Sinterklaas: racism or a cultural tradition in the Netherlands?
Blacking up in East London doesn’t go down so well, as Dutch filmmakers recently discovered. It is seen as racist. Yet in the Netherlands, lots of people do it every year as part of a traditional children’s party. Let me give you a little background to this peculiar specimen of festive racism.
Blacking up is part of a national tradition where Sinterklaas, an old white man with a beard in a red costume not to be confused with Santa Claus, comes to the Netherlands by boat in early December to hand out presents to children. He is helped in this task by a league of Black Petes, who are a little silly but nice. These fictional characters are all played by actors and amateurs who tend to be white, so that the Black Petes are white people who put on black make up, wear an afro wig and hoop earrings, and draw big red lips on their faces.
In London, these Petes were met with disbelief, confusion and anger. People commented on the likeness of the boat the Petes sail to the Netherlands to the slave ships of the 17th century. Black people said they were offended. In the Netherlands, many black people also feel this way and they have been opposing the tradition. This opposition has gained support over the last decades, slowly but surely, and the documentary that took the Petes to London forms part of this protest.
This protest itself is starting to become an integral part of the whole Sinterklaas tradition itself it seems, as each year these protesters, let’s call them team A, clash with people who vehemently defend the tradition in its current shape, let’s call them team B. They say the tradition has been around for a long time, everyone has fond childhood memories of Pete, the Petes are friendly and the kids like them. Nobody means to be racist by liking this tradition, so surely it cannot be racist. Each year team A gets upset with team B for defending a tradition that furthers stereotypical images of black people, while team B gets angry with Team A for calling them racists when what they are doing is not racist but simply enjoying their cultural traditions.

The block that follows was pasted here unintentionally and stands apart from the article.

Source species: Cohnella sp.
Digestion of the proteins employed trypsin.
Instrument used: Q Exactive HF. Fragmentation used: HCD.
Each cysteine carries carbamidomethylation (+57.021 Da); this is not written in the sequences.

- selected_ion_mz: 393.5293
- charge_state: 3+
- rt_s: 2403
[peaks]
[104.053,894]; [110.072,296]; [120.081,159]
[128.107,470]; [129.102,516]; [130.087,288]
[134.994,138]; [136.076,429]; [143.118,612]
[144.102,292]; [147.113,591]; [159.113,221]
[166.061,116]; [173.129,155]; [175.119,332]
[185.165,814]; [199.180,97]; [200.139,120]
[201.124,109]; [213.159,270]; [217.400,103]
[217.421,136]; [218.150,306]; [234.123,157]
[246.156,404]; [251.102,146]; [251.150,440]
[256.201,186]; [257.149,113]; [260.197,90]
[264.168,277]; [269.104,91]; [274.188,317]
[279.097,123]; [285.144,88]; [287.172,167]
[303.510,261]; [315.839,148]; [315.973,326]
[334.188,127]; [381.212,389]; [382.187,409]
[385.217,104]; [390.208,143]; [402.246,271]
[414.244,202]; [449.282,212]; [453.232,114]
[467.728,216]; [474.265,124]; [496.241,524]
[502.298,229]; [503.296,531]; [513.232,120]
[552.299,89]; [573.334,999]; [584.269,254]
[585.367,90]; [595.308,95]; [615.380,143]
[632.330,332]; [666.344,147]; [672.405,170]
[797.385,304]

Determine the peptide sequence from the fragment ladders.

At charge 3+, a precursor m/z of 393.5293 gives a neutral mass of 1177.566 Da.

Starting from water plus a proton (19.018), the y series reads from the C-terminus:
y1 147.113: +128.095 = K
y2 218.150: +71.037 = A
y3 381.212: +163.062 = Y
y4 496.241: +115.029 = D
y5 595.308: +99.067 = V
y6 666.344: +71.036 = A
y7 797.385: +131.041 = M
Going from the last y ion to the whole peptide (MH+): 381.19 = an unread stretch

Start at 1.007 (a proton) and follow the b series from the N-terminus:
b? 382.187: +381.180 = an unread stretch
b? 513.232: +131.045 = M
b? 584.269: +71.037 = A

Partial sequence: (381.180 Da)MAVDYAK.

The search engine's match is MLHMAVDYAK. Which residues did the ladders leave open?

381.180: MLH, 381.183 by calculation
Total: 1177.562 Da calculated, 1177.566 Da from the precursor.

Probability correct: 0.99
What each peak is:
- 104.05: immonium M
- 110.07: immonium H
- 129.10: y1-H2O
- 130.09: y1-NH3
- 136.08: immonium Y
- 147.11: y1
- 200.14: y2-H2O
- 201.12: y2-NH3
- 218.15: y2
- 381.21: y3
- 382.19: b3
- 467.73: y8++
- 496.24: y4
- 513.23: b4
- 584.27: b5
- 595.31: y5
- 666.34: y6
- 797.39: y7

A stalemate? Sadly this type of heated debate often results in both teams retreating behind their own boundaries, fortifying these with ever more indignation. Reasonable arguments, such as those presented by ENAR against the standard defences of Team B, may fall on deaf ears. International condemnations of the tradition, such as by the UN, are met with anger. So how can we move the debate on from ‘you’re racist’ – ‘you’re wrong’? Perhaps we can start by moving away from the emotionally charged blackface tradition for a moment to address some of the questions that lie behind this debate: how should we think about cultural traditions? What is their status and importance, is it OK to enjoy them even when they are known to harm our fellow citizens? Are they beyond critique so that they should always continue in the exact same form as they exist now? Under what conditions would change be necessary or desirable? Does this hold for all cultural traditions, including national celebrations, but also honour killings, female genital mutilation, and arranged marriages? When is a practice racist - can it be racist even if it is not done with racist intentions? Let us know what you think!
UKREN Project Intern